Authority seeks real estate license cancellation in disciplinary case

​The Real Estate Agents Authority is seeking the cancellation of a real estate agent’s licence in relation to two charges of misconduct in a case prosecuted by the Authority before the Real Estate Agents Disciplinary Tribunal.

The Tribunal has reserved its penalty decision in relation to Aaron Hughes, a former salesperson at Barfoot & Thompson Papatoetoe, Avind Lal, a former branch manager, and Kim Hape, a salesperson, of the same branch. 
The first charge against Mr Hughes alleged that Mr Hughes failed to obtain the best possible price for the vendors of a property in Fitzroy Street, Papatoetoe, Auckland, and brought the industry into disrepute by on-selling the property on the same day for approximately 15% more than the price he obtained for the original vendors. The charge was admitted by Mr Hughes.
The second misconduct charge admitted by Mr Hughes involved a property in Carlie Street, Papatoetoe. That charge alleged that Mr Hughes failed to ensure that he obtained the best possible price for his clients, did not provide an adequate appraisal, or advise them of the disadvantages of not fully exposing the property to market before accepting an offer. That property was also on-sold within a few days. 
Mr Hughes has voluntarily surrendered his licence and is no longer practising as a real estate agent.
The Authority is also seeking the suspension of the licence of Mr Avind Lal, branch manager of Barfoot & Thompson’s Papatoetoe branch until October 2014.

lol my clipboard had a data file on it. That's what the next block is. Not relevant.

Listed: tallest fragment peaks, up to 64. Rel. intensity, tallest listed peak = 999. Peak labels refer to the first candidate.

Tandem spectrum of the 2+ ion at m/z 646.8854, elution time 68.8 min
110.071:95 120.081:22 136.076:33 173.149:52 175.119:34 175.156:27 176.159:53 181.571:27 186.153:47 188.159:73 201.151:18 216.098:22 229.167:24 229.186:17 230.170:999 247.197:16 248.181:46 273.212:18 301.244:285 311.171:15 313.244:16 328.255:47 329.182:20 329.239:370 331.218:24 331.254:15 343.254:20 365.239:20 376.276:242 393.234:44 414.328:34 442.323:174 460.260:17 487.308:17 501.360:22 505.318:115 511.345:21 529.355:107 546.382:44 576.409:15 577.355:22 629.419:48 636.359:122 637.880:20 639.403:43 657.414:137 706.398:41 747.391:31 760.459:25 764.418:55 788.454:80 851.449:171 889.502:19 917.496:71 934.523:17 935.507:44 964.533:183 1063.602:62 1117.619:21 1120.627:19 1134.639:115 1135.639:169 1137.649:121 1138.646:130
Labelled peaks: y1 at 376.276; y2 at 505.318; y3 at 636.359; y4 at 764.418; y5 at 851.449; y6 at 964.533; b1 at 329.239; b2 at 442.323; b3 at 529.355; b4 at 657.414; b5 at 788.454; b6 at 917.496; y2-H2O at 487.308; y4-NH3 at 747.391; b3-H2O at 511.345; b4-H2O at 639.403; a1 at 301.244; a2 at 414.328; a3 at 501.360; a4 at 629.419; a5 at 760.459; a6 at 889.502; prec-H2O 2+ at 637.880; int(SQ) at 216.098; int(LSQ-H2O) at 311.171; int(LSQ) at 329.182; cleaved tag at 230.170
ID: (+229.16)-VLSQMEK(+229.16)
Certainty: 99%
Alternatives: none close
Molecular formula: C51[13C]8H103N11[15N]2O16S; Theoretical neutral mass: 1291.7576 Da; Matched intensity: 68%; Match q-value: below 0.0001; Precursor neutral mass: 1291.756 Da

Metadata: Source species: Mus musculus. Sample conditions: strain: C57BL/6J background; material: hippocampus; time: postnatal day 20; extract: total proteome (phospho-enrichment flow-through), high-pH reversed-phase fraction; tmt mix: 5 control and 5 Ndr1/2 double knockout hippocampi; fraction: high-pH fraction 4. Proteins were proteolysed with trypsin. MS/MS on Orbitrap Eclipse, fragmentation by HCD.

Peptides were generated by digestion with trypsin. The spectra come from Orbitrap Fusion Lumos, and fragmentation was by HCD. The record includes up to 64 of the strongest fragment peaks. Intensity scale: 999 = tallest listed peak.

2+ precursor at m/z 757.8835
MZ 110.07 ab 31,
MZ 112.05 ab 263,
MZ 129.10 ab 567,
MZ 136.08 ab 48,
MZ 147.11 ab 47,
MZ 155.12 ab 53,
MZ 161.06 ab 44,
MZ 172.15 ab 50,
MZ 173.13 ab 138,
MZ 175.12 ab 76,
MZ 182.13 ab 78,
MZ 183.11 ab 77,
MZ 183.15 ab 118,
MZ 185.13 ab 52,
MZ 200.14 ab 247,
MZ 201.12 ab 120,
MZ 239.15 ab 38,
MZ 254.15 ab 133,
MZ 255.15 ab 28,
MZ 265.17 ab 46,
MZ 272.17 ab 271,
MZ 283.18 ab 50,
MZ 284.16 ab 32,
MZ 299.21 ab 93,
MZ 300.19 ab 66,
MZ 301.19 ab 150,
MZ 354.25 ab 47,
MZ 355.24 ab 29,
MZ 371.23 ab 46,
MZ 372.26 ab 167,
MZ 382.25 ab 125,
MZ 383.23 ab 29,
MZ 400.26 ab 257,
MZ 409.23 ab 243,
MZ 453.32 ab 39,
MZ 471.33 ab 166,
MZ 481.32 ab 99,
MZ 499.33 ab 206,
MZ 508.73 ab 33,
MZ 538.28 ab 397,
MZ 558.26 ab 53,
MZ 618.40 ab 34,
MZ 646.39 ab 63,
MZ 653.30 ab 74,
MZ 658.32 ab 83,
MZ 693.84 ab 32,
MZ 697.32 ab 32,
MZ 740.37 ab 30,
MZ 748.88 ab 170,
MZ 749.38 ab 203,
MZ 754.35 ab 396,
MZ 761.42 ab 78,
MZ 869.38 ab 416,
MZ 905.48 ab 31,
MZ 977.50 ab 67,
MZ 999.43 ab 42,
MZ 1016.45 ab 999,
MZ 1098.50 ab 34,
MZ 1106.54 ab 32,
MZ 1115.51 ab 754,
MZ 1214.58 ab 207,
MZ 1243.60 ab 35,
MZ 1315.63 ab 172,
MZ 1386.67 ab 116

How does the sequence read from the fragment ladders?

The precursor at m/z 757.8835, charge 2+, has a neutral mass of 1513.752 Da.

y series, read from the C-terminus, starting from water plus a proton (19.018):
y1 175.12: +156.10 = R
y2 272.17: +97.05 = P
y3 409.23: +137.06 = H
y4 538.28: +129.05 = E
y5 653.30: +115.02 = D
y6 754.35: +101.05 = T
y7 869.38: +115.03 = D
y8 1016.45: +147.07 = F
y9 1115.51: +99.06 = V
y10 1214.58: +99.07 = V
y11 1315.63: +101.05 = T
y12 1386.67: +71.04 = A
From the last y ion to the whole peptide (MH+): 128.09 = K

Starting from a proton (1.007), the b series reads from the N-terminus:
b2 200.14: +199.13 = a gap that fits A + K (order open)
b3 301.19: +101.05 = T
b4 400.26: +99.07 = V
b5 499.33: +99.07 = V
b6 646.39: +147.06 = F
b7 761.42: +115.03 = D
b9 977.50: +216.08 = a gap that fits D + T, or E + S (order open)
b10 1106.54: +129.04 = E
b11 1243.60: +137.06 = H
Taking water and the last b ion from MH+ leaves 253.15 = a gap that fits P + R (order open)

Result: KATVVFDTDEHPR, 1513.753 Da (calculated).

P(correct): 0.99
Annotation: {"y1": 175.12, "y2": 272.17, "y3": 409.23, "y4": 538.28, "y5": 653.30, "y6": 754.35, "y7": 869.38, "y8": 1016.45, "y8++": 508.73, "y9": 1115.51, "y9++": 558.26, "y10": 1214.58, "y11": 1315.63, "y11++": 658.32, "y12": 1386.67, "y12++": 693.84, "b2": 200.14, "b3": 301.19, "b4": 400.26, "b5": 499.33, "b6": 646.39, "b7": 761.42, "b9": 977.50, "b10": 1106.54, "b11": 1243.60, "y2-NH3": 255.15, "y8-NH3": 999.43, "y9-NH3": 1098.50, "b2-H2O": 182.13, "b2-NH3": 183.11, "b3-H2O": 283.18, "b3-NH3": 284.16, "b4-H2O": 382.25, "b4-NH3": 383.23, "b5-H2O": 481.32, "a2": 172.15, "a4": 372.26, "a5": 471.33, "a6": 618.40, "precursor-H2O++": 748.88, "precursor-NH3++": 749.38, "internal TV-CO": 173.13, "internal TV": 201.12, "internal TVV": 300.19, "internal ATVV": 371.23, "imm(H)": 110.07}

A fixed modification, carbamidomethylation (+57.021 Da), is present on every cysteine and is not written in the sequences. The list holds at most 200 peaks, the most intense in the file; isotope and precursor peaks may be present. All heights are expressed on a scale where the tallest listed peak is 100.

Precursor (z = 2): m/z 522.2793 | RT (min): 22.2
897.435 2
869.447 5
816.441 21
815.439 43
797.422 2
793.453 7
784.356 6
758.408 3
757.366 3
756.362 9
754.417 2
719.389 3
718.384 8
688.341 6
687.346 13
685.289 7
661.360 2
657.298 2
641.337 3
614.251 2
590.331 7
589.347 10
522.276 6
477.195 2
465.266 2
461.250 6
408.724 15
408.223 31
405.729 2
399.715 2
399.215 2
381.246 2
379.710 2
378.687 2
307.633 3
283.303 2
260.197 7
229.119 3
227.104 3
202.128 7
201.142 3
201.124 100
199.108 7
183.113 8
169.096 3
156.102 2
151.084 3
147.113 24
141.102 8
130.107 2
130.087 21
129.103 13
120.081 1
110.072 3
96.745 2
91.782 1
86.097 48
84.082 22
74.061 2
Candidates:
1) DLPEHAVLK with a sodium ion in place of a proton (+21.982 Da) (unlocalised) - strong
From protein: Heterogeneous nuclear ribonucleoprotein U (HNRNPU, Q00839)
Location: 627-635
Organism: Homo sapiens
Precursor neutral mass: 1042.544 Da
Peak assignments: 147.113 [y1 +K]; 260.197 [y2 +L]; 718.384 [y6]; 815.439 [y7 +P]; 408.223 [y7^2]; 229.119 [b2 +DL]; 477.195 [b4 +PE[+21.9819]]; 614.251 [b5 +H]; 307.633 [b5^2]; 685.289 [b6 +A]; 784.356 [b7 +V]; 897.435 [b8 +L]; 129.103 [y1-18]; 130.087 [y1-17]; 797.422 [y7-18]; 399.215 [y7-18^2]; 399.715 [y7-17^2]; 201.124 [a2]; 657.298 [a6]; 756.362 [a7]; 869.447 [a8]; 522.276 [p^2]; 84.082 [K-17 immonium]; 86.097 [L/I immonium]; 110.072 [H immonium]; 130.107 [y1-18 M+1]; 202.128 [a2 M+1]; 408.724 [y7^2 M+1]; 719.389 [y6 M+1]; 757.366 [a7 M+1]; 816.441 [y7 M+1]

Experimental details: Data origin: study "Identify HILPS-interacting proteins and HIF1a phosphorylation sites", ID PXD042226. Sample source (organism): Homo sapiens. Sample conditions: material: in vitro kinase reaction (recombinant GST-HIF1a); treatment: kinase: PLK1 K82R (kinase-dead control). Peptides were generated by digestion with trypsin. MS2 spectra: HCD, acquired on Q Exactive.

Mr Lal has admitted a charge of misconduct in relation to failing to supervise Mr Hughes to ensure that his work was performed competently in relation to the sale of the Fitzroy Street property. 
Mr Kim Hape, another licensee of Barfoot and Thompson Papatoetoe, has admitted unsatisfactory conduct relating to a subsequent on-sale of the Carlie Street property. 
“Seeking the cancellation of a licence is reserved for the most serious offences,” said Kevin Lampen-Smith, Chief Executive of the Real Estate Agents Authority.
“The intent of the Real Estate Agents Act is to give consumers confidence in real estate agency work and this case shows that this intent is being upheld.”

The Tribunal hearing was held on Friday 22 July.


About the Real Estate Agents Authority 

The Real Estate Agents Authority (REAA) is the independent government regulatory body for the real estate industry in New Zealand. Our job is to promote a high standard of service and professionalism in the real estate industry and help protect buyers and sellers. We provide information for buyers and sellers, provide advice and guidance for agents and deal with complaints about agents' behaviour.

The REAA is a Crown entity, established under the Real Estate Agents Act 2008.